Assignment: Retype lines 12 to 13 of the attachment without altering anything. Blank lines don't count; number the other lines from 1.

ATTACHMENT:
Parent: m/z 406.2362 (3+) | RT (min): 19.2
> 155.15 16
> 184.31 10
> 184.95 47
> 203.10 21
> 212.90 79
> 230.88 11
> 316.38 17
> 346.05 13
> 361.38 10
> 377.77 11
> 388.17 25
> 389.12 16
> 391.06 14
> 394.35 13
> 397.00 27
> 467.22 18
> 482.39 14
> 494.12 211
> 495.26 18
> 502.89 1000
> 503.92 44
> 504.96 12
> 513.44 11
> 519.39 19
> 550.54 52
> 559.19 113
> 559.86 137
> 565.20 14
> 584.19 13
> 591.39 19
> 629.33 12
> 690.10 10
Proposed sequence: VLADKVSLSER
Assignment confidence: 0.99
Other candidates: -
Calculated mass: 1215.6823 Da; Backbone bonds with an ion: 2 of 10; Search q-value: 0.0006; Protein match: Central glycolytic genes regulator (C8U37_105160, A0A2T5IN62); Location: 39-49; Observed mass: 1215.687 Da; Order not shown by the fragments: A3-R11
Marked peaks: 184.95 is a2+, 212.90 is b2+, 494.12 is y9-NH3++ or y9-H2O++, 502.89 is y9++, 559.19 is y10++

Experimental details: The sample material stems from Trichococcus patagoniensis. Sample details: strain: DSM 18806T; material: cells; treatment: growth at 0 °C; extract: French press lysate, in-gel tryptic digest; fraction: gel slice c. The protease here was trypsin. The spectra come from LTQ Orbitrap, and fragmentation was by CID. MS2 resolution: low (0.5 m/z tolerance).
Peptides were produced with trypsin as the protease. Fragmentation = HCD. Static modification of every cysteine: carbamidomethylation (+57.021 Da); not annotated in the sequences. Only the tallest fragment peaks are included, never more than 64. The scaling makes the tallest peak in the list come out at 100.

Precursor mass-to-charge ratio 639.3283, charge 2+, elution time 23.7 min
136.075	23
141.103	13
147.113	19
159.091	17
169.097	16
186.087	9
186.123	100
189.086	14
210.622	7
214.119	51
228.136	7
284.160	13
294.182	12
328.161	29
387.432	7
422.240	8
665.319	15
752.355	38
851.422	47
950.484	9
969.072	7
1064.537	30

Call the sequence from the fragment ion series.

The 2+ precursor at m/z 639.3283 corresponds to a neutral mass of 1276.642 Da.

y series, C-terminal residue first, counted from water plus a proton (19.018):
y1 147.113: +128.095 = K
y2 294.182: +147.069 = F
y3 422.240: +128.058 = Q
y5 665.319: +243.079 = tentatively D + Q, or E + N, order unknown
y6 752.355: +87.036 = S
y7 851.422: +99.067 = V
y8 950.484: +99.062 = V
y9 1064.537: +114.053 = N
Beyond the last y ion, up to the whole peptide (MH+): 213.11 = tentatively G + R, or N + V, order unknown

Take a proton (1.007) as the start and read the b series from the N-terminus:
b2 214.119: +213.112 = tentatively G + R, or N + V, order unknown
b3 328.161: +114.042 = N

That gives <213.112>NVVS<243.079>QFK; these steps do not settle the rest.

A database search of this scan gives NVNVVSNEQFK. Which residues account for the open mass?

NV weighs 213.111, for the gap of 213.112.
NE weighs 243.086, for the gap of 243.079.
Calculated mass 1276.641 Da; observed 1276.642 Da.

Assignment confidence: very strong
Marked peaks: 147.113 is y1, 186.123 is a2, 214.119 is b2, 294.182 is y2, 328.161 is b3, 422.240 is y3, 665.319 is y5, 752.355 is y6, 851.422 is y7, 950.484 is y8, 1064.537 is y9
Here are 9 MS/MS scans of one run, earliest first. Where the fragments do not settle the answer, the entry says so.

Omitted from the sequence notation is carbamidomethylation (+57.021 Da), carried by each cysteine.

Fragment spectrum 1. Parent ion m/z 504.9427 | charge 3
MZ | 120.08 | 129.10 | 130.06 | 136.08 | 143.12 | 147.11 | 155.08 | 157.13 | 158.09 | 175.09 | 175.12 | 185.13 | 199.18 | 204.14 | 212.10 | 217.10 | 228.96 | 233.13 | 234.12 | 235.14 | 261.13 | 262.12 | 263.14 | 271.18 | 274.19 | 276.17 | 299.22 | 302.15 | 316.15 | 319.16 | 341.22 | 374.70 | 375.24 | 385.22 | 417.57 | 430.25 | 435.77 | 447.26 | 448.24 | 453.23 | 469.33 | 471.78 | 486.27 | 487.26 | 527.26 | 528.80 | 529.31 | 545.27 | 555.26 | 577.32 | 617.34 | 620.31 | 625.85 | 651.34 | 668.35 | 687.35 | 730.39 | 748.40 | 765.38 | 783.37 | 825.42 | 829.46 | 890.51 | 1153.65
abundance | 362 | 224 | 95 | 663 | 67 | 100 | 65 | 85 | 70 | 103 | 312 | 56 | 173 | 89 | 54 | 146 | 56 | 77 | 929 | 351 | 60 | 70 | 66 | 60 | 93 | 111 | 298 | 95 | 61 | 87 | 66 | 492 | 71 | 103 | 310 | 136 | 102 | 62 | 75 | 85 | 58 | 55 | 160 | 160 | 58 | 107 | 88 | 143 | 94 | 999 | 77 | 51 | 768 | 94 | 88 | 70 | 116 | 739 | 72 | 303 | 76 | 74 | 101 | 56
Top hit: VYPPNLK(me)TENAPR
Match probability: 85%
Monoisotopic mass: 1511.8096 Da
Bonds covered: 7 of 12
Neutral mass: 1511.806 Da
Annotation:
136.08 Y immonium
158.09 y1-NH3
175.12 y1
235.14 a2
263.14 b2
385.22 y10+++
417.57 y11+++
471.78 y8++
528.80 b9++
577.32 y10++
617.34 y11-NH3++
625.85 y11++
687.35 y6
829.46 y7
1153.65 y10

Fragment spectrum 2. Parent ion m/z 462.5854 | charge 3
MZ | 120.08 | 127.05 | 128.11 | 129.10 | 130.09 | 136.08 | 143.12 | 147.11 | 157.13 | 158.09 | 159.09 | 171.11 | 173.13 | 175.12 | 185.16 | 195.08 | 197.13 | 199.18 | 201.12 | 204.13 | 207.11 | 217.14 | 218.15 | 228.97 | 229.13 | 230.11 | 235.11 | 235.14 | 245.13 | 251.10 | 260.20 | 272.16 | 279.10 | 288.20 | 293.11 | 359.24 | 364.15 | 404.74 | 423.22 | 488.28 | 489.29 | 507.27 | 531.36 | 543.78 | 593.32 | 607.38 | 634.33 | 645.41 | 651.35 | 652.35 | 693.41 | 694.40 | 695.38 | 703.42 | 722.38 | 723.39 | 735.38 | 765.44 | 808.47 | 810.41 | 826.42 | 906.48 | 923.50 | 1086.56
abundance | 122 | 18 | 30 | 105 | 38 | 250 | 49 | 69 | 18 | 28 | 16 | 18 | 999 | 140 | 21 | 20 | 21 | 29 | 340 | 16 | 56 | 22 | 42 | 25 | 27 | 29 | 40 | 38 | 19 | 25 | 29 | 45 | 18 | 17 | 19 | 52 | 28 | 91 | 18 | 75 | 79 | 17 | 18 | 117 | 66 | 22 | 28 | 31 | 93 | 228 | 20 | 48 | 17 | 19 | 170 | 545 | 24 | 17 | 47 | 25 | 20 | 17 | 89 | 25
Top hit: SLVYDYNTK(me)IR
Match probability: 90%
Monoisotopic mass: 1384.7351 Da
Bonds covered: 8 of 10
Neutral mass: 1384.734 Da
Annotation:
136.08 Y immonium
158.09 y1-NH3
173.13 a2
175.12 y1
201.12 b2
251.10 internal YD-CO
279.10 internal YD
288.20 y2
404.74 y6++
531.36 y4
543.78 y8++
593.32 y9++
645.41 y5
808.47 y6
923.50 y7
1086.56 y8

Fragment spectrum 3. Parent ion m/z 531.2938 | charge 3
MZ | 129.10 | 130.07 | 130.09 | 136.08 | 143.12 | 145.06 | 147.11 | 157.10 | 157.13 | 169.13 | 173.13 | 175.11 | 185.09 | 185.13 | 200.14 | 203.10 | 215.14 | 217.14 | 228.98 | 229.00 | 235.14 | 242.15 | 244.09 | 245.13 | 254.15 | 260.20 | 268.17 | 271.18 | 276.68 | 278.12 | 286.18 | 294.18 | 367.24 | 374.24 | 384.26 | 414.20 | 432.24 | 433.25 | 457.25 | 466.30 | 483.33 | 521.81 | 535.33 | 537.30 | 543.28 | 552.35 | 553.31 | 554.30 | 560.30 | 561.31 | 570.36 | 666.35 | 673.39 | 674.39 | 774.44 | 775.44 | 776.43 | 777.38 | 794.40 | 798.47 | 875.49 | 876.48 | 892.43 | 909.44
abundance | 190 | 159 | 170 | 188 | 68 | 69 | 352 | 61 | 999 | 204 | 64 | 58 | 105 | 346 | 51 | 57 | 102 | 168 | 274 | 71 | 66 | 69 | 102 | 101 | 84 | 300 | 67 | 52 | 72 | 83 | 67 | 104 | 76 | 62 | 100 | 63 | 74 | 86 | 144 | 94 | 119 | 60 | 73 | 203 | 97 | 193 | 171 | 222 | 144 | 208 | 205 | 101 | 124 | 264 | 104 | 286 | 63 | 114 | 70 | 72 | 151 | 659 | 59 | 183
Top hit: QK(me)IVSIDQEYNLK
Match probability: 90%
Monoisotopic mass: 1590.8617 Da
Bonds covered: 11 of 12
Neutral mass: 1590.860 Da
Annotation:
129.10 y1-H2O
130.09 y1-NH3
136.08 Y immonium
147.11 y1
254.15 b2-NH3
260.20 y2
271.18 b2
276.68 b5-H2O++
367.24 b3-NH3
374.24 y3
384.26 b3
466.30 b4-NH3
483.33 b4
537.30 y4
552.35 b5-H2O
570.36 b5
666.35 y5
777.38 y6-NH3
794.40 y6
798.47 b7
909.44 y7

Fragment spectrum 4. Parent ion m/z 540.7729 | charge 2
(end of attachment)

> 388.17 25
> 389.12 16